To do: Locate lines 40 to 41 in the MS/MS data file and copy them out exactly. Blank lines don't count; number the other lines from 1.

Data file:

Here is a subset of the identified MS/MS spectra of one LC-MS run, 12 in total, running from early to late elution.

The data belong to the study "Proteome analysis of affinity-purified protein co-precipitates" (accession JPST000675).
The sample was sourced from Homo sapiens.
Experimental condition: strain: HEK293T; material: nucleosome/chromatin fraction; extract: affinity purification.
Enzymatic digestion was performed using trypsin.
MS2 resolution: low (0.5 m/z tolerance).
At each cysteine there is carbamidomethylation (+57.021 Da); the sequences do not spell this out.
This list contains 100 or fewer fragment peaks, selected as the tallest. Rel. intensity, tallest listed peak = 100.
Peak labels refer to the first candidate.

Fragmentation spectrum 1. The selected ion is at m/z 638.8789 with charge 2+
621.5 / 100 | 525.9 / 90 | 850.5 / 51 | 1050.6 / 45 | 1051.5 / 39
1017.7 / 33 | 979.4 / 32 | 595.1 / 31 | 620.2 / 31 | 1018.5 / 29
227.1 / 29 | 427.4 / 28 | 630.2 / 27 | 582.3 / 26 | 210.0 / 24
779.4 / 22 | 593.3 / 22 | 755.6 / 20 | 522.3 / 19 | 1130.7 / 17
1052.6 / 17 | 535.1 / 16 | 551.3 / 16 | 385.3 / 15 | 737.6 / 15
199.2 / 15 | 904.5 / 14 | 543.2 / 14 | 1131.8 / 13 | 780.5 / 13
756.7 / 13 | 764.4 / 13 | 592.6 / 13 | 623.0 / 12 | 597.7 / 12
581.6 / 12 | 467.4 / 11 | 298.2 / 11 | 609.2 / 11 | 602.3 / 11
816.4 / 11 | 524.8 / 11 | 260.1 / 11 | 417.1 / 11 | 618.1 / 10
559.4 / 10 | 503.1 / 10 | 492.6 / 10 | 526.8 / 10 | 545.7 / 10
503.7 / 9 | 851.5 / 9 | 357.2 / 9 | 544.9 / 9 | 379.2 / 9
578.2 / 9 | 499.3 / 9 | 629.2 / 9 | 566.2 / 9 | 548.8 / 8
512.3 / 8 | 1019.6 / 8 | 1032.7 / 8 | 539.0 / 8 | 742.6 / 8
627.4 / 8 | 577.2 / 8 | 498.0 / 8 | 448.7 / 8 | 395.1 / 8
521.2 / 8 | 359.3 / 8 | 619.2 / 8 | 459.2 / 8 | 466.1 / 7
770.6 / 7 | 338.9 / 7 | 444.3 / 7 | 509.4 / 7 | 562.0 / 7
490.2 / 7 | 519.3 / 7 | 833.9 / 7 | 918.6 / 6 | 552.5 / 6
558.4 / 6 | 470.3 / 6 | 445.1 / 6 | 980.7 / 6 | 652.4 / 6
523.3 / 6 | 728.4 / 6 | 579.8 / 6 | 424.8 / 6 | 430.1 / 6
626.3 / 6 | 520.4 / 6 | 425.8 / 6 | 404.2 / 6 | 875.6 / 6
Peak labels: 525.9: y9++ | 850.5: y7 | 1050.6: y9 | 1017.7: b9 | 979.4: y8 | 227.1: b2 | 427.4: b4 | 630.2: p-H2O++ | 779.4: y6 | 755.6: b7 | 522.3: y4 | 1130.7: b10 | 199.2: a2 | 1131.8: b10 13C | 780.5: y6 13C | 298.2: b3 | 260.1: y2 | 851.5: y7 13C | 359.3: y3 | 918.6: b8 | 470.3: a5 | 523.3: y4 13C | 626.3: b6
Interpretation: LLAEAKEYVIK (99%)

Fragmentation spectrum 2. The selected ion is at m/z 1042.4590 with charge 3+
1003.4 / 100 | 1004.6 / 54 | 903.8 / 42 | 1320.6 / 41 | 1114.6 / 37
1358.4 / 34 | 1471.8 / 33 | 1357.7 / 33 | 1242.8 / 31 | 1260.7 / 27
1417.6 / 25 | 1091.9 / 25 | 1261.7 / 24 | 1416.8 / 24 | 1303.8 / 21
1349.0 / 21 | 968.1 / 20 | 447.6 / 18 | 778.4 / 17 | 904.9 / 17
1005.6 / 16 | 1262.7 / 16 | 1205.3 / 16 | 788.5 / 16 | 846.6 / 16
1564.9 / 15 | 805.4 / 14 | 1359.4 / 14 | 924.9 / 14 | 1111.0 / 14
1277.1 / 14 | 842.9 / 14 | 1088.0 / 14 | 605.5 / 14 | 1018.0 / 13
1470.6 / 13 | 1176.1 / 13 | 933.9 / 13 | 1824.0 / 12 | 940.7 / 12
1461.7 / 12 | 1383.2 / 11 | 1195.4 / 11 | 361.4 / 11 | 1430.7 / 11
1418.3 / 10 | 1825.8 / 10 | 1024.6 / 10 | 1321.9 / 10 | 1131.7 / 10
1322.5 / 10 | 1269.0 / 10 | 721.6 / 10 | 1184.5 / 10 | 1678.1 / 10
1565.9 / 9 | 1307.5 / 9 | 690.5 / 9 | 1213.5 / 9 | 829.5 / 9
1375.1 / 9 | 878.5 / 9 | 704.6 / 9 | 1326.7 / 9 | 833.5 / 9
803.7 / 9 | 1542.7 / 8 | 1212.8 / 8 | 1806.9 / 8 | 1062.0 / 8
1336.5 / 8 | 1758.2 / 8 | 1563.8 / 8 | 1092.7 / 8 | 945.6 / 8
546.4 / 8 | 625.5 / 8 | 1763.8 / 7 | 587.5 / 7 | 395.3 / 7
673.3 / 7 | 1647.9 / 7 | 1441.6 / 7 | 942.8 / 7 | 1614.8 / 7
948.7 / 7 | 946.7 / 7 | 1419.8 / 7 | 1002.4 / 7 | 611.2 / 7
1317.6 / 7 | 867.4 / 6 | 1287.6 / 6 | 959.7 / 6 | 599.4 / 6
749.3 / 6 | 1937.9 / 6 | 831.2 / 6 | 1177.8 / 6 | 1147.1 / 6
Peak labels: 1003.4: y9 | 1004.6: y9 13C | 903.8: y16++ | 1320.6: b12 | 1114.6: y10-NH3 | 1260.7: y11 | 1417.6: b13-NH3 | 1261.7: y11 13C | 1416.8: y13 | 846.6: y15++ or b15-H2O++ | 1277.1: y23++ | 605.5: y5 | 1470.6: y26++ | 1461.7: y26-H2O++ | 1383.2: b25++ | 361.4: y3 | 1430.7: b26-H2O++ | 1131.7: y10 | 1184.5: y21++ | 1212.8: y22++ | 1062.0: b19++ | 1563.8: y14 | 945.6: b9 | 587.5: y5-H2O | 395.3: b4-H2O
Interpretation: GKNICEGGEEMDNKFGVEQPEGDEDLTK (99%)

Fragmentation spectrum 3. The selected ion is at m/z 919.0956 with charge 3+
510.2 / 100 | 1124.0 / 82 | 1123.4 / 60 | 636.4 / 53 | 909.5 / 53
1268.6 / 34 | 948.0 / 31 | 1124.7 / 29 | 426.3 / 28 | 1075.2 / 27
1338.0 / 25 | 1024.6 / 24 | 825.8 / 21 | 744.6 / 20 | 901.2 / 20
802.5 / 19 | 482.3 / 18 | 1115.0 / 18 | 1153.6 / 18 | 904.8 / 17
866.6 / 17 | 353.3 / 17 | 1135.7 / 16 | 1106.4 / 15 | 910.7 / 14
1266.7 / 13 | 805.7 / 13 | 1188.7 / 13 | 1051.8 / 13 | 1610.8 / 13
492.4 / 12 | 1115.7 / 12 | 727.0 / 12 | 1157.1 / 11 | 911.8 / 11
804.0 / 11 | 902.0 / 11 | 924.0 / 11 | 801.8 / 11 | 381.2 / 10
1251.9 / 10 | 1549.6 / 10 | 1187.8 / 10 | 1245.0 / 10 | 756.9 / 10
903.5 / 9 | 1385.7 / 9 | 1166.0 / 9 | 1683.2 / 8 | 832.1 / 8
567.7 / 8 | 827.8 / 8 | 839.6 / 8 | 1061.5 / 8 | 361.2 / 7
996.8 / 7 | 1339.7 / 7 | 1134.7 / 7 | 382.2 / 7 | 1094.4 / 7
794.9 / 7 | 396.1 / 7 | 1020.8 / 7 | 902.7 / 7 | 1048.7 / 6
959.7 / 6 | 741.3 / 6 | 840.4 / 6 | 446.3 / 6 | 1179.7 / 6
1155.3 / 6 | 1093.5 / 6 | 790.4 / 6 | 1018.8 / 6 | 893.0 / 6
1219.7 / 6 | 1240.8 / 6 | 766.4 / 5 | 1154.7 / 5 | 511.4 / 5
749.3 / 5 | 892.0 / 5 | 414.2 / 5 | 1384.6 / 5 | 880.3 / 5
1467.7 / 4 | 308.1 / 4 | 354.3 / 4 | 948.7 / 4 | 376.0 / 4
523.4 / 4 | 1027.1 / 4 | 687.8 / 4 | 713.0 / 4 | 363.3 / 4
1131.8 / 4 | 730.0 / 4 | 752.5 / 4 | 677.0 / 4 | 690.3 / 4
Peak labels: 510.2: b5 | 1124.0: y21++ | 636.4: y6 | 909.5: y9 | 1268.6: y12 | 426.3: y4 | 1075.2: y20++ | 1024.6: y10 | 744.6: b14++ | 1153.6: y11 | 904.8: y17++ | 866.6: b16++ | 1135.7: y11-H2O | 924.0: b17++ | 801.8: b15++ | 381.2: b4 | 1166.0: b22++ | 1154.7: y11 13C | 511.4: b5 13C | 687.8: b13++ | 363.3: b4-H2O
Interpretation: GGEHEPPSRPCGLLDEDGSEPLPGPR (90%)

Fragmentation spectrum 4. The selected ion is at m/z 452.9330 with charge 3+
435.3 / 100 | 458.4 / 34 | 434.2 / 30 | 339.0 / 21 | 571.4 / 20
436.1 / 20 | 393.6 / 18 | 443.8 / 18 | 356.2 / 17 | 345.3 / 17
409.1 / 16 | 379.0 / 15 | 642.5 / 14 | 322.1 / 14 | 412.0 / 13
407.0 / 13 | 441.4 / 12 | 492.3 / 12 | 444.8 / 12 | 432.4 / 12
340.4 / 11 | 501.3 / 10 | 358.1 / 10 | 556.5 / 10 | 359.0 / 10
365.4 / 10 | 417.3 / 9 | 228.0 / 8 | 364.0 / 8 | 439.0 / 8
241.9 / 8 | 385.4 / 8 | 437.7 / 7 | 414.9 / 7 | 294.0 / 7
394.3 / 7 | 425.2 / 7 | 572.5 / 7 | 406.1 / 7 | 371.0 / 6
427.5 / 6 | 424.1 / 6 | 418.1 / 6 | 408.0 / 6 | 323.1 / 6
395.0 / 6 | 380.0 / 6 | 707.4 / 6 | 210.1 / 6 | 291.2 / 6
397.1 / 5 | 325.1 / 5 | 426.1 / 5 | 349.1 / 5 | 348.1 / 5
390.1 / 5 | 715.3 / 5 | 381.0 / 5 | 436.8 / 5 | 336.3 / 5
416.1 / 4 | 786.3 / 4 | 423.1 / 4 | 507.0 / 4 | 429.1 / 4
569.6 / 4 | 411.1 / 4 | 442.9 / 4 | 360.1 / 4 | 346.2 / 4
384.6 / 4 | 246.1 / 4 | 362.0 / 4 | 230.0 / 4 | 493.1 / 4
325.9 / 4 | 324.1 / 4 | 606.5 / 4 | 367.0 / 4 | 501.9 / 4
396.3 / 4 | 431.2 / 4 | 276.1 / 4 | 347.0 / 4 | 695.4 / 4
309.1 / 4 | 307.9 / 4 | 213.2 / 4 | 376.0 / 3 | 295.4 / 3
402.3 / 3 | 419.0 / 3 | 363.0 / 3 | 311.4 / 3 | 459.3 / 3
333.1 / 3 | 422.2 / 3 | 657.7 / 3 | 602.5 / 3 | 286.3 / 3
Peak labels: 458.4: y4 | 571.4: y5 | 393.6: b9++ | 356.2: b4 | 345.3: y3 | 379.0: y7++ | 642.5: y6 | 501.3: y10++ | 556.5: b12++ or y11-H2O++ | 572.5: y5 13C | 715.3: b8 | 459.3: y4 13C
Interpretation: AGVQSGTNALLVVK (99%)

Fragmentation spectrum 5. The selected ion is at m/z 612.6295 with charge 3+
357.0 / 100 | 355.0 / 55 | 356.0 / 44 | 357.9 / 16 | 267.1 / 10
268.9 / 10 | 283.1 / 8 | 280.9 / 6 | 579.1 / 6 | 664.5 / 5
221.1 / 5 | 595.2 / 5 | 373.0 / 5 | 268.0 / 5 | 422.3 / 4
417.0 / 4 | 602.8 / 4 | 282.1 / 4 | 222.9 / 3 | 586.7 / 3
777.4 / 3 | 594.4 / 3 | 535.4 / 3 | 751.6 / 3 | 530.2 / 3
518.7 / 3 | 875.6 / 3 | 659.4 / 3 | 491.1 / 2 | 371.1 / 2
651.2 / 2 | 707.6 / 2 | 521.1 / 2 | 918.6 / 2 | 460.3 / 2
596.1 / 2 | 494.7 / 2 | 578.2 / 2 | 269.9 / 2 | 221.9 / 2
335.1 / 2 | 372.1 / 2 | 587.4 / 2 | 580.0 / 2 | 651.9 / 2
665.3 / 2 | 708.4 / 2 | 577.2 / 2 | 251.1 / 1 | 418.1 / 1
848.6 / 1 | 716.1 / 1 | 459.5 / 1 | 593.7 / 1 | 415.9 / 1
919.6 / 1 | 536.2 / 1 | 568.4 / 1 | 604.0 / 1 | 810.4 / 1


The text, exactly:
1277.1 / 14 | 842.9 / 14 | 1088.0 / 14 | 605.5 / 14 | 1018.0 / 13
1470.6 / 13 | 1176.1 / 13 | 933.9 / 13 | 1824.0 / 12 | 940.7 / 12